« Home | S-P-E-E-D » | Marathon Preparation Training In AZ and the Treadm... » | Should I be using the olympic lifts with my athlet... » | Squat ROM » | Bigger, Faster, Strong question... » | Question about Plateaus » | ....and balance for all » | A Tragic Update » | Training like an athlete......Not just for athlete... » | More on Squatting »

Need a football workout!

So my football coach has asked me to lead the off-season weightlifting as I am the most experienced at lifting weights on the team. I play for a 6-man tackle football team and we will be going to 11 man which requires a lot more strength than what we have right now. We won't start lifting weights until the off-season comes, but I'm suppose to have a workout planned and handed in to the coach by next week. I really stress proper form and taking your time to make sure you do every rep correctly I just need workouts for football, the only exercises I know that are effective are bench press, clean and press, dead lift. I'm really puzzled about how to set up this workout. Please if you know of effective exercises to gain strength for football post them. And again I'm not gonna screw up the team I know what I'm doing when I lift weights I just need workouts for the routine.

First things first; what are your qualifications to handle this program? In all honesty, if your coach is putting this job over to you, as a student/player, then he is probably not a very good coach. While you say you perform the exercises correctly, who is the one checking up on you to make sure that you are honest in your technique? Who is coaching you? Also, as an athlete, you are going to be lifting with the team. Which means you can’t be coaching. This presents a real problem. If you are a coach, then coach. If you are a lifter, then lift. But don’t do both at the same time. Nothing good ever comes of that. Also, I would make sure you have a certification and some personal trainers insurance incase something goes wrong.

That said I would start with an evaluation. You need to have some way to assess each player’s limitations and abilities. Before putting anyone under the bar and before initiating a strength and conditioning program, you must evaluate the athlete’s current level of preparedness. You are just asking for programs for football. Unfortunately, this is not as “cookie-cutter” as you are making it out to be. Different players are at different levels and some athletes progress and develop quicker than others. You need a way to figure out where everyone is.

Once you evaluate the team, you should break them into small groups depending on their levels and abilities. The kids who need the most coaching and have the most limitations are the ones that you will need to pay the most attention too. I don’t know how much time you have to devote to the weight room. I would probably stick with something that is 3x’s a week. Either a total body training program or an upper/lower/upper split works very well. The latter would be good, especially if you have to spend more time on speed and conditioning work during the week, as you are only training legs once a week and you can ensure that they will be fresh for running.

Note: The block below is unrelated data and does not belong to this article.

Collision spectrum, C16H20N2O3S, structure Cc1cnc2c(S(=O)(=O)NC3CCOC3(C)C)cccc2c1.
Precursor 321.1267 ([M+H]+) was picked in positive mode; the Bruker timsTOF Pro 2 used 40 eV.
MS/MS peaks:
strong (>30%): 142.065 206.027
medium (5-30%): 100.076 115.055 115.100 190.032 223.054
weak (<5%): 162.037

Basic exercises work. Things like push ups, pull ups/chin ups, body weight rows (supine row), squats, and deadlifts are very effective. You just have to make sure that you can coach these lifts and teach them. Just because you can perform them yourself, does not mean that you understand them enough to cue others when learning them. Power cleans are excellent but only if done properly. Again, you need to be 100% sure you can teach this lift, otherwise you will be doing more harm than good. I wrote a blog entry last month on squat progressions. This may be helpful for you when setting up your teams program. Single leg exercises like split squats, lunges, and step ups are also very good. What I would do is keep things very simple. If you go all the way back to the first 3 blog entries I have ever made here, I lay out some basic program ideas that will serve you well when setting up your teams program.

I would make sure to do some sort of abdominal work. I like things like plank and bridge exercises personally. Also, if you are going to be doing plyometrics, use the first parts of the off-season to teach deceleration and landing mechanics. Teaching landing mechanics is critical to getting the most out of your plyometric program when you move into the power phase of your training and start to do more extensive movements. Jump squat stick the landing, One-two-stick, and box jumps are all good choices.

Make sure to have a flexibility program in place for the athletes so that after training, they stretch our and make sure to have a warm up in place so that they are prepared to train when they come in. These two aspects are often over-looked.

As far as setting things up goes, look to work in phases where you are developing certain qualities. Since it sounds like these are all beginners you are working with, the first phase of training is going to be just teaching and development of basic movements/skills. Also, that phase should be one where you are developing work capacity. From there, things could look something like this:

Phase 1: teaching exercises/movement development/work capacity
Phase 2: Strength emphasis
Phase 3: Power emphasis

As you can see, this is going to be a real project for you and something that you need to sit down and think about. You have to have a really good system to make it all work and then you have to be able to run that system and actually coach the athletes.

I threw a lot of ideas at you. Hopefully you can use some of them to develop your program. I don’t know the kind of situation you are in or the background of the players, so you will have to take from this what you can use and discard that which doesn’t apply to you.

Good Luck,